New York Post
February 18, 2004
Hynes Picks on Foes: Pol
political foe of Brooklyn District Attorney Charles Hynes yesterday charged
him with selectively prosecuting his political enemies.
Brooklyn lawyer Sandra Roper filed a motion in Brooklyn Supreme Court to
dismiss a criminal indictment against her, alleging she was charged after
Hynes learned she was challenging him in the 2001 Democratic primary.
"It is Ms. Roper's position that she . . . was selected for criminal prosecution
by DA Hynes [because] she opposed him in the September, 2001 primary election,"
the motion charges.
Roper contends the DA has a historical "pattern" of going after those who challenge him.
The motion names other alleged targets of Hynes' selective prosecution, including:
* John Phillips, a civil court judge who also had announced plans to run against Hynes.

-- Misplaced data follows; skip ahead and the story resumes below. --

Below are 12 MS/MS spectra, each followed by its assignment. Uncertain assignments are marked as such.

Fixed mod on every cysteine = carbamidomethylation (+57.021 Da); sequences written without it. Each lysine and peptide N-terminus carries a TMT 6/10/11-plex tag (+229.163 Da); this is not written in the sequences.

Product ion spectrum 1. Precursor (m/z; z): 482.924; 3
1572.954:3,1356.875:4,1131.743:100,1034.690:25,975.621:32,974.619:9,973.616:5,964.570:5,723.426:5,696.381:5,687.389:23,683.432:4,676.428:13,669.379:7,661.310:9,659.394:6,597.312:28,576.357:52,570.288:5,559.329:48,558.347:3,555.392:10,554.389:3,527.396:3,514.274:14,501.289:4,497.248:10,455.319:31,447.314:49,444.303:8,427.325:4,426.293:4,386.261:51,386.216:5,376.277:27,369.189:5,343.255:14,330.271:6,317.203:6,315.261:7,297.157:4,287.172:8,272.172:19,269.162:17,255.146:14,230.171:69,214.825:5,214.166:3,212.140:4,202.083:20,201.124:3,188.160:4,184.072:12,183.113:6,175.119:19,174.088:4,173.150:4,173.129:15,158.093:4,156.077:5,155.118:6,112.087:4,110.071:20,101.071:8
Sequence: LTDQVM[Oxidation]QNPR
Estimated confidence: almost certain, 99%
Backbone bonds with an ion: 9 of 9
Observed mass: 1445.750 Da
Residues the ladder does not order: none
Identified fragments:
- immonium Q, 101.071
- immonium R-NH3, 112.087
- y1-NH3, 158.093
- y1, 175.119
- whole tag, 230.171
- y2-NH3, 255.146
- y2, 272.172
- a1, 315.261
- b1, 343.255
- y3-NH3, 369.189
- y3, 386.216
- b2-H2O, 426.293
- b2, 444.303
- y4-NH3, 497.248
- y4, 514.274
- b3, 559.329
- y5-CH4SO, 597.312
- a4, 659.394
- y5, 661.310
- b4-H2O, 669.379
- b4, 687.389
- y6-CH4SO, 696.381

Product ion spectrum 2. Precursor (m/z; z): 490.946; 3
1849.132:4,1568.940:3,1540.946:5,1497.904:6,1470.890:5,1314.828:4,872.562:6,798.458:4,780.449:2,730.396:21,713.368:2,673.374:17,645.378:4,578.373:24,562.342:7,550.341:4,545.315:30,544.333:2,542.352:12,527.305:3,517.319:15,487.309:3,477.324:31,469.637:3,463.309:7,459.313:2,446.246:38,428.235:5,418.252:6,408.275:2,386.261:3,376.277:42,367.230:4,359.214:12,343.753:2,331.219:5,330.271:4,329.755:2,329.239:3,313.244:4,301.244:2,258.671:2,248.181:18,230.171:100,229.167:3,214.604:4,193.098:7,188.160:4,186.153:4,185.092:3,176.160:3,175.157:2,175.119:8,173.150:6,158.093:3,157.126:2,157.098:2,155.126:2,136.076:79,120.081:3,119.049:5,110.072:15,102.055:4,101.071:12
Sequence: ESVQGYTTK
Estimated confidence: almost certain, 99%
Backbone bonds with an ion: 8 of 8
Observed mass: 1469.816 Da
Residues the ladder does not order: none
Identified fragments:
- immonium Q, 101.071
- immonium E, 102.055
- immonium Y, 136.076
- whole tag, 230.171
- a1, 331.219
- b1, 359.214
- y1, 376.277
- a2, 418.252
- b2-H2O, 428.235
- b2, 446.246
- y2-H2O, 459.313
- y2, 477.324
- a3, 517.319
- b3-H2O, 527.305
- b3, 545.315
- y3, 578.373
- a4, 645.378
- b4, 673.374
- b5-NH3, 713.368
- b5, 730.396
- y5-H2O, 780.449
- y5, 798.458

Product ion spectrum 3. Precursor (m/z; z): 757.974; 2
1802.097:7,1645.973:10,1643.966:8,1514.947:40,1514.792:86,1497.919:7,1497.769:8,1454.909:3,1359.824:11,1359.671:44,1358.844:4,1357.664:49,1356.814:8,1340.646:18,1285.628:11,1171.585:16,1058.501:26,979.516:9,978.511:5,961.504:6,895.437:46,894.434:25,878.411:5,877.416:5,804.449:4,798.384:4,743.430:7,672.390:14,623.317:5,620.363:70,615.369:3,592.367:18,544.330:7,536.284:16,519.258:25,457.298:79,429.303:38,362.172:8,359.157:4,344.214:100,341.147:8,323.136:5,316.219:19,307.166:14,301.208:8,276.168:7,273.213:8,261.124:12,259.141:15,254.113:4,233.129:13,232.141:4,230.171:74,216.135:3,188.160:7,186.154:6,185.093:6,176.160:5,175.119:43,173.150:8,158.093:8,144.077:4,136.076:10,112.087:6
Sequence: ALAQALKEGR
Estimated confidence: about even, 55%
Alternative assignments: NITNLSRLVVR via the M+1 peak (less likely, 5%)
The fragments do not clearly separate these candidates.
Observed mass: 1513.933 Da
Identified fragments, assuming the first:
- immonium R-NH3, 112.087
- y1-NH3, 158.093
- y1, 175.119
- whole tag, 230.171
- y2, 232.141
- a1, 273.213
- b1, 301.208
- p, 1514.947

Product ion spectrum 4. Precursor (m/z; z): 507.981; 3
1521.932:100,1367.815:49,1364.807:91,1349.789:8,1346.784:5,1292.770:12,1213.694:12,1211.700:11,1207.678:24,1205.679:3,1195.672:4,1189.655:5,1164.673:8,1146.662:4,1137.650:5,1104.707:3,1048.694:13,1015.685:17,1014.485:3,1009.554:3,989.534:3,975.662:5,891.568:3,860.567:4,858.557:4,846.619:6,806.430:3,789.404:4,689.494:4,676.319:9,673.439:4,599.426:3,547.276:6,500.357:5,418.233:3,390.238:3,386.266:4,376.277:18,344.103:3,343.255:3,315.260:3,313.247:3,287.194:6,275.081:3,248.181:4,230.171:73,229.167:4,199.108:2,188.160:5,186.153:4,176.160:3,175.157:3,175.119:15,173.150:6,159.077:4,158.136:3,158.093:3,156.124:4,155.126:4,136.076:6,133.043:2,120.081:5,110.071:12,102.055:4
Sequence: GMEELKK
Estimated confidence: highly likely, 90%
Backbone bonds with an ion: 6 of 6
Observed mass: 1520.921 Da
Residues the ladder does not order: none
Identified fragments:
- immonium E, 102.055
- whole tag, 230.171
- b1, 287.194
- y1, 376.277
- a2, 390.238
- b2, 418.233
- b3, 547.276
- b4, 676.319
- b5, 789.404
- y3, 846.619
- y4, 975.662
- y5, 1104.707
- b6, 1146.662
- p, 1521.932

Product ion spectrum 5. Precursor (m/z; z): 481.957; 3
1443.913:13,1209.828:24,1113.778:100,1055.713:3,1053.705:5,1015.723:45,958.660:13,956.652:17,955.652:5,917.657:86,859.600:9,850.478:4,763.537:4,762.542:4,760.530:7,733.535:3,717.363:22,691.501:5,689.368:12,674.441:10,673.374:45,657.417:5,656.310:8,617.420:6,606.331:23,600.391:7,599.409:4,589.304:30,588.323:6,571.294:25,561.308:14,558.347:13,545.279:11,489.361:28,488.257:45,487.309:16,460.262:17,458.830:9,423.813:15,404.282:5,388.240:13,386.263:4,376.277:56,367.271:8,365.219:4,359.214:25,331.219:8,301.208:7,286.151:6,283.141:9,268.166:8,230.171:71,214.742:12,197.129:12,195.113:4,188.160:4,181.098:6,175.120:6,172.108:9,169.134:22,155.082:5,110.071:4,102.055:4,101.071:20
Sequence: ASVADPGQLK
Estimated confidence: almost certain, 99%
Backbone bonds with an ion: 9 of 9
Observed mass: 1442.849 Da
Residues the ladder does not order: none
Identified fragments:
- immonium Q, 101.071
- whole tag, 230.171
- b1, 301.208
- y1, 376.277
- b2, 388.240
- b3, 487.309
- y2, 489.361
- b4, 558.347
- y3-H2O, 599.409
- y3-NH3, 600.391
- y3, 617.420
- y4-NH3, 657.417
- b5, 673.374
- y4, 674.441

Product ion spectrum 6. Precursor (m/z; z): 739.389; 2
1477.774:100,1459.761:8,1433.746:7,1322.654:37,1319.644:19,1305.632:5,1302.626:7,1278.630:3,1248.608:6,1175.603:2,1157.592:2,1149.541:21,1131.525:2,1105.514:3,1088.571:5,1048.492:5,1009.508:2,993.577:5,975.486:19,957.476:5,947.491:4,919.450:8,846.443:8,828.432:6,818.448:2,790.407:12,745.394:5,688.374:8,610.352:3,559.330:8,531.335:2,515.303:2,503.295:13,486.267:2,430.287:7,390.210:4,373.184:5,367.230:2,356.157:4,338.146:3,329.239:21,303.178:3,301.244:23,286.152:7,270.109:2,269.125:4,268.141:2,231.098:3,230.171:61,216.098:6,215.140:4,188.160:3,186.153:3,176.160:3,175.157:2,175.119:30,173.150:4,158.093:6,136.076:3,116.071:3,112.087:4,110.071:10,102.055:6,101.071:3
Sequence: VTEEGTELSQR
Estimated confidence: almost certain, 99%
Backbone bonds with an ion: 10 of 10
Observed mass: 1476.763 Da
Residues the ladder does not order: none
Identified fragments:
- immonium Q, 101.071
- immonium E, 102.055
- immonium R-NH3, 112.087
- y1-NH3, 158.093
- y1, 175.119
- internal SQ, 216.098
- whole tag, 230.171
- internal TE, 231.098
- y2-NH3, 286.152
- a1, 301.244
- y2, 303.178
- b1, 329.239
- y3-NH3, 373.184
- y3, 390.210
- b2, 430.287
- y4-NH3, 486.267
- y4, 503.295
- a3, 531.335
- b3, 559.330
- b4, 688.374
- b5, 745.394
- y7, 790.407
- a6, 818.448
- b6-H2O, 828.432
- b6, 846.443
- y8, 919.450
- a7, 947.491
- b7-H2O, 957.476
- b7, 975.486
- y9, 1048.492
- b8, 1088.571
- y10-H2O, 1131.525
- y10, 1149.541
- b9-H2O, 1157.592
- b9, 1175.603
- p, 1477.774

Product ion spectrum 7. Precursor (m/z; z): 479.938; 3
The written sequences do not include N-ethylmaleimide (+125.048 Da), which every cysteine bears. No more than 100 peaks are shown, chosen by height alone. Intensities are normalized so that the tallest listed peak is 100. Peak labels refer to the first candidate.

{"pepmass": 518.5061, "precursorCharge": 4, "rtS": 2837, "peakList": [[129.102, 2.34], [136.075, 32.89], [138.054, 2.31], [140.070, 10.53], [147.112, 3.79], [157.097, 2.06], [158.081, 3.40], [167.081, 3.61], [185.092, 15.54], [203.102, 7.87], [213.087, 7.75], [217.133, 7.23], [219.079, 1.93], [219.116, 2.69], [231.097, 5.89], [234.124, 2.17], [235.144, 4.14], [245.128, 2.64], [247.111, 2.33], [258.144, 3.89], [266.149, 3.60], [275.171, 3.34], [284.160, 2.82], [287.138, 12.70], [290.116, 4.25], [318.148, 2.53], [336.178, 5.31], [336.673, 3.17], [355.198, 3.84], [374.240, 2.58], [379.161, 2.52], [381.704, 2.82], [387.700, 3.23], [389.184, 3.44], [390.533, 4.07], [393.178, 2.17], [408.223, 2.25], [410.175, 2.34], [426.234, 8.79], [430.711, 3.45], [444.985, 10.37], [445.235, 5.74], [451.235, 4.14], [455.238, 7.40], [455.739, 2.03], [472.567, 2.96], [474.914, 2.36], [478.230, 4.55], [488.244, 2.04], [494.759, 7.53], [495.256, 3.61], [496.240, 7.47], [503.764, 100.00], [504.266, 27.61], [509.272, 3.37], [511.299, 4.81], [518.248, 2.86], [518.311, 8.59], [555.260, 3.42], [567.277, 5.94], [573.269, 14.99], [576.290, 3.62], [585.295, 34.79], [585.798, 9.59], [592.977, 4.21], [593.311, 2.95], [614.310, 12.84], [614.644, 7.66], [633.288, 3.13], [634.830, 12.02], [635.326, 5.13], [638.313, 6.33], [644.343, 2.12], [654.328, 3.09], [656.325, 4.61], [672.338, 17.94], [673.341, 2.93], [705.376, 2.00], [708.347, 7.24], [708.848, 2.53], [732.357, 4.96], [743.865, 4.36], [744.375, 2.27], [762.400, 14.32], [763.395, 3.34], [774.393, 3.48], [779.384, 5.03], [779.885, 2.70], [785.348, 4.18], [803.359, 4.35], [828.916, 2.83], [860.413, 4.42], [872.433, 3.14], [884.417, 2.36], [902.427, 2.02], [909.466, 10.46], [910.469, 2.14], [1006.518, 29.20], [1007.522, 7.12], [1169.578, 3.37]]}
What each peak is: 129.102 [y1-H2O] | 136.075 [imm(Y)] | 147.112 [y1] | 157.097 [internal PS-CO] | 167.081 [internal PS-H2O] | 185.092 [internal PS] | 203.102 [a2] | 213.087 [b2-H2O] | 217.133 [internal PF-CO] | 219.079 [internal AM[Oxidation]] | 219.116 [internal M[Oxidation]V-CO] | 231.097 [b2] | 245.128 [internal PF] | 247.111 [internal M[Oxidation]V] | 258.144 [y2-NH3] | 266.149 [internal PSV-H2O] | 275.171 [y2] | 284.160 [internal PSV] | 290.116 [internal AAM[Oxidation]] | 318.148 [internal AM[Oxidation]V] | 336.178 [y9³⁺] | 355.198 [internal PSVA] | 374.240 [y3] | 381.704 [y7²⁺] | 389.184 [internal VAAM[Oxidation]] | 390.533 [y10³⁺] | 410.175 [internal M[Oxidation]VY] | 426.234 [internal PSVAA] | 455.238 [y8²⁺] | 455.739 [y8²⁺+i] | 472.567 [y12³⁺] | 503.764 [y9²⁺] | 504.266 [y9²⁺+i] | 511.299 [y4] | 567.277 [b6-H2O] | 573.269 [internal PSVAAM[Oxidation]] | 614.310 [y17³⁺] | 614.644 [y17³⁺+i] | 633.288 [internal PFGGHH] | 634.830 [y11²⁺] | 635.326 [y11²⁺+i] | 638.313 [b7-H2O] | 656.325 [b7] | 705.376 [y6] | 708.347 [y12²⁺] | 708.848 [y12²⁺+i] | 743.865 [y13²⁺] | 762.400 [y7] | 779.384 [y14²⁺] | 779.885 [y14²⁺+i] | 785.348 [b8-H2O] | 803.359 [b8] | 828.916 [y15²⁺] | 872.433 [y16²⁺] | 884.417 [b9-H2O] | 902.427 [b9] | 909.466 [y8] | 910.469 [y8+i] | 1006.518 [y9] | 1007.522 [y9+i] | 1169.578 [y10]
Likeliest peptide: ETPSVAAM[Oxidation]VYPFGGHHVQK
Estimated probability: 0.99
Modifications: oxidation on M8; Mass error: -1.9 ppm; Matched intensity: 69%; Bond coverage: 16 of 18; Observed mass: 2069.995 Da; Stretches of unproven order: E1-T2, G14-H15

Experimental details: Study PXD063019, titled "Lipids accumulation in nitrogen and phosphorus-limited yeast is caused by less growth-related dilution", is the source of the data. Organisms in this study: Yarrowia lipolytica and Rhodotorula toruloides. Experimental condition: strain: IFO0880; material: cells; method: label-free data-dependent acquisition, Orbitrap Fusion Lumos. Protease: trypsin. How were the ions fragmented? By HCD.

Roper's motion claims Phillips' assets were frozen by Hynes' office - effectively
cutting off funding for a political run - after the DA ordered guardianship
and mental competency proceedings against the aging judge.
* John Kennedy O'Hara, a longtime political gadfly and Roper supporter who
made headlines when he was brought up on - and convicted of - nearly unprecedented
illegal voting charges in 1999.
O'Hara voted in the wrong district, was prosecuted by Hynes and was convicted
after three trials. He became the only person other than suffragette Susan
B. Anthony, in 1876, to be charged and convicted of illegal voting.
Neither Phillips nor O'Hara are plaintiffs in Roper's suit.
The indictment against Roper accuses her of stealing and withholding property
from a client, Mary Lee Ward, and falsifying a retainer agreement.
Hynes' criminal probe, which is based on Ward's claims, began in August 2001,
a month after Roper announced her candidacy in the DA race.
Ward had brought the same complaint against Roper to the Bar Association's Grievance Committee, which dismissed it.
Roper, who has pleaded not guilty to the charges, alleges Ward had lodged the same complaints against four other attorneys.
Hynes spokesman Jerry Schmetterer did not return calls.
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